Liz Farmer is a GOVERNING finance writer.E-mail: email@example.com
The District of Columbia announced a $417 million surplus for its 2012 fiscal year, the highest surplus in recent memory and setting up an immediate fight between leaders on saving versus spending the money.
Under D.C. law, the money will go directly into the city’s fund balance, bringing up that total to $1.5 billion. The law also states that surplus money is not subject to spending until the reserve reaches the equivalent of two months of city revenue.
However, the District has one of the highest fund balances in the country when it is measured as a share of its total budget. The balance represents 16.5 percent of the city’s total operating budget, the ninth highest in the country when compared with other states. That fact has already spurred interest groups and some council members to advocate spending at least a portion of the surplus on city programs.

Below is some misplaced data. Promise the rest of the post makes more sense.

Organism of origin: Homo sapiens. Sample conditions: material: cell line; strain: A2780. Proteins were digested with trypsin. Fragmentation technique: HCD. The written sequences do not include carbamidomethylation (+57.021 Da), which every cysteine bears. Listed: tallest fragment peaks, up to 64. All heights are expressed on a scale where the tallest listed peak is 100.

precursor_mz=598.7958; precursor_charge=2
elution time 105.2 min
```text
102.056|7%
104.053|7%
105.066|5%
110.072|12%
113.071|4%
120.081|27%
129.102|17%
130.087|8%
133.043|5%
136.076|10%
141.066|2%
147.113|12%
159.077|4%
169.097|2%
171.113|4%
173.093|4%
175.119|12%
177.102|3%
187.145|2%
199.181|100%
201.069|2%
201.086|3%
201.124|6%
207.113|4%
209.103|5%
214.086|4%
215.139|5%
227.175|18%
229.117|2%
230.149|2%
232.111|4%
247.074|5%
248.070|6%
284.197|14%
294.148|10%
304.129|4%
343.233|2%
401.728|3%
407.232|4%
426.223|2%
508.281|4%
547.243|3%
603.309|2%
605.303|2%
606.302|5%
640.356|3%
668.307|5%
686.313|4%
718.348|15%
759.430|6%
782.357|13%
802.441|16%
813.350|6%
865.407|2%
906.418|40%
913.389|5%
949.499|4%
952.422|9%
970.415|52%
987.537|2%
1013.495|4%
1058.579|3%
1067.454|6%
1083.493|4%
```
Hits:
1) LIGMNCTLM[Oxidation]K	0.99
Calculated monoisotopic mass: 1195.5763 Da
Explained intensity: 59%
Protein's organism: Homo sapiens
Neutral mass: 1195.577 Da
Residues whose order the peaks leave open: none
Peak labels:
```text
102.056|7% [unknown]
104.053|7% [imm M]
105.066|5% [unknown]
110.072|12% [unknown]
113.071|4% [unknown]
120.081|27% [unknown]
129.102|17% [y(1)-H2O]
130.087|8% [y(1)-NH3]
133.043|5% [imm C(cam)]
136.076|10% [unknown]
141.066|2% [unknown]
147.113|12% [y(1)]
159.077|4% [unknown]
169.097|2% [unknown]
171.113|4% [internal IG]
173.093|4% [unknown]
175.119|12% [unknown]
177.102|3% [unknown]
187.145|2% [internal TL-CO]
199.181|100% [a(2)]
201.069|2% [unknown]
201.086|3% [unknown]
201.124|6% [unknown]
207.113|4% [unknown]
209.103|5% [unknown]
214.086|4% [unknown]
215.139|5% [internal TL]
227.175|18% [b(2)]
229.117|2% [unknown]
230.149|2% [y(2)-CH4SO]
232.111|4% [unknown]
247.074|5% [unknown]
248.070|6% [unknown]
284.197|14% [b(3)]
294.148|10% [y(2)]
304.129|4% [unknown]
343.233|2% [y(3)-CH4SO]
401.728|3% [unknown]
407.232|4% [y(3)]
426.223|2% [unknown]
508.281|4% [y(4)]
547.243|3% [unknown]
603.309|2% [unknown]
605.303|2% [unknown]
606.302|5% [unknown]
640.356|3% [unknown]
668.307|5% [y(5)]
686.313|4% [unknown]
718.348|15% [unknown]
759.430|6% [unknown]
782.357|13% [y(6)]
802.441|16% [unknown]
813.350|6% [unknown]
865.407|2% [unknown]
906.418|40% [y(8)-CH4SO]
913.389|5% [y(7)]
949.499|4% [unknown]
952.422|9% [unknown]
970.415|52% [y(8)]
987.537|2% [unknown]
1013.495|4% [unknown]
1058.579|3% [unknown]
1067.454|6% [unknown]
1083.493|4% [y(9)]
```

At a news conference announcing the surplus, Gray was adamant about not spending the surplus and said he was “not in a place” where he would consider any tax cuts, according to media reports on Twitter.
The D.C. Fiscal Policy Institute advocates spending half the surplus and saving the rest. “The city’s savings would continue to grow, but the District could also use its resources on smart and needed investments,” the group stated in a release. The Fair Budget Coalition is asking supporters to sign a letter allocating more funding for human service programs like welfare and the Housing Production Trust Fund.
The overages came from a variety of areas. Business taxes came in $78 million more than estimated while estate taxes were $53 million more than budgeted. City agencies also spent less than budgeted.
The surplus represents about 2 percent of the city’s budget.